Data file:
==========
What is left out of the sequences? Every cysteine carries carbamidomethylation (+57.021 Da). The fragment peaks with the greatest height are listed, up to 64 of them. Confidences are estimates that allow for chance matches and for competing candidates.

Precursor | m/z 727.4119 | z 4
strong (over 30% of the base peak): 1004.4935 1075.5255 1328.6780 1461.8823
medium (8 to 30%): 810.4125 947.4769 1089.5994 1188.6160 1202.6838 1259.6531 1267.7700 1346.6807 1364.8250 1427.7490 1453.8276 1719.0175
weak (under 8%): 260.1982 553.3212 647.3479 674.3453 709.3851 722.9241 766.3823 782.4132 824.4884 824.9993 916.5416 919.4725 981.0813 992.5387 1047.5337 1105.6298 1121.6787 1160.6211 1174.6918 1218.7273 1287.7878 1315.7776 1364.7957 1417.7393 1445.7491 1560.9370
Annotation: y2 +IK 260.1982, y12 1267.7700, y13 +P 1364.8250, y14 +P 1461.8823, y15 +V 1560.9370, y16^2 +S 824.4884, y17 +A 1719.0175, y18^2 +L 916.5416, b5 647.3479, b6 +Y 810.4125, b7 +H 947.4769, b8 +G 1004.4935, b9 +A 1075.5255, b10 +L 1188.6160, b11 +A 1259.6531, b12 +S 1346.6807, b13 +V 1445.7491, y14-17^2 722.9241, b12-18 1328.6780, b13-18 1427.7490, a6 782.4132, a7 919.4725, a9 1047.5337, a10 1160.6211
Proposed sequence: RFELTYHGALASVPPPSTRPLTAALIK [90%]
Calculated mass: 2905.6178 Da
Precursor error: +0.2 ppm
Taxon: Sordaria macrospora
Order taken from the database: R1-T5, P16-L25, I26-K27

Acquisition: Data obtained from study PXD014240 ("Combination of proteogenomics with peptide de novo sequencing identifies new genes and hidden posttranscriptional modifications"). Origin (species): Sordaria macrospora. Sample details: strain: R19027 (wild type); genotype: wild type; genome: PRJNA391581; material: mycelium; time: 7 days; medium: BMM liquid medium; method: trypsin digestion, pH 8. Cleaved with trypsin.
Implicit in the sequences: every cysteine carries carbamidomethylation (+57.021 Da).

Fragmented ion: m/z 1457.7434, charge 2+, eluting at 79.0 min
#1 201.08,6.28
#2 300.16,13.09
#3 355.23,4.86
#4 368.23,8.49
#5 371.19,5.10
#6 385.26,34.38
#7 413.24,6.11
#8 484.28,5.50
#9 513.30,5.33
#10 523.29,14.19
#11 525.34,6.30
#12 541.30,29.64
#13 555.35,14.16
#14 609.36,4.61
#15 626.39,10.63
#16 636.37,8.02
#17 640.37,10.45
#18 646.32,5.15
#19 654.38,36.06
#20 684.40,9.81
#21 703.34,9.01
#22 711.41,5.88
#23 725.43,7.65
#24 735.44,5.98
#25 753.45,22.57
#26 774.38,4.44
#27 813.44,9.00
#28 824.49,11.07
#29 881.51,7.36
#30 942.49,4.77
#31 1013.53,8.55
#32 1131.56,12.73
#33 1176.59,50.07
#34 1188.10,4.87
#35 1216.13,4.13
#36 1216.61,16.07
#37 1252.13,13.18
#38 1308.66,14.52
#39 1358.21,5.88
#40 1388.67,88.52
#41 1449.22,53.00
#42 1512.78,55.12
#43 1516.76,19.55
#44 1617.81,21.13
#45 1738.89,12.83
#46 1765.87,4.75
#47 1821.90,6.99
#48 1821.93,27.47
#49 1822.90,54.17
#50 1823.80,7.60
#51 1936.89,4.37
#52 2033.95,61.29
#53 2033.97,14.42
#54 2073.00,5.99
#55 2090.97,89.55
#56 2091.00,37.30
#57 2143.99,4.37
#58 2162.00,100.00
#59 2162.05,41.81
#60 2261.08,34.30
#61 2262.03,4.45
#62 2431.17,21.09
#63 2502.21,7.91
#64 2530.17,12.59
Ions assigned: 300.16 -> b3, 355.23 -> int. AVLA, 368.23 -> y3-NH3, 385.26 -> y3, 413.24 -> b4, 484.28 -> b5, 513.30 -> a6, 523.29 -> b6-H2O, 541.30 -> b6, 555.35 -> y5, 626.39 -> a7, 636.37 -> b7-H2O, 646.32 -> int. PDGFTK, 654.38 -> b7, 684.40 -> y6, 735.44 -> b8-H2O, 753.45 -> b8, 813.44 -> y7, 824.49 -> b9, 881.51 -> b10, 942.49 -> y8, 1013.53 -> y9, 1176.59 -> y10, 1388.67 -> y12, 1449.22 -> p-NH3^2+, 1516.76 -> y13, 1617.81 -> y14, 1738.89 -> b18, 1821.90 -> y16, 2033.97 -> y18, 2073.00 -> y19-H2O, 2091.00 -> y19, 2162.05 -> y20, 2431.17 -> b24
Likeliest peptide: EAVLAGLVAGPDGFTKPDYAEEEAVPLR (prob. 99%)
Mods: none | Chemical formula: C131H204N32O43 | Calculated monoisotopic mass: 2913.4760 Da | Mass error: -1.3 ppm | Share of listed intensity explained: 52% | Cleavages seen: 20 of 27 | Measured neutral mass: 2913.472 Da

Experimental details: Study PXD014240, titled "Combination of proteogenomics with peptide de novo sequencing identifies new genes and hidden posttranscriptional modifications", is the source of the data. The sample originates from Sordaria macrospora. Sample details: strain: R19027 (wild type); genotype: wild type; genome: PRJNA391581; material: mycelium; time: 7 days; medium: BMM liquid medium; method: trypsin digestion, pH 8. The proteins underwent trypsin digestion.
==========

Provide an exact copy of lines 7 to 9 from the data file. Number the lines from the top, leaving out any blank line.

Proposed sequence: RFELTYHGALASVPPPSTRPLTAALIK [90%]
Calculated mass: 2905.6178 Da
Precursor error: +0.2 ppm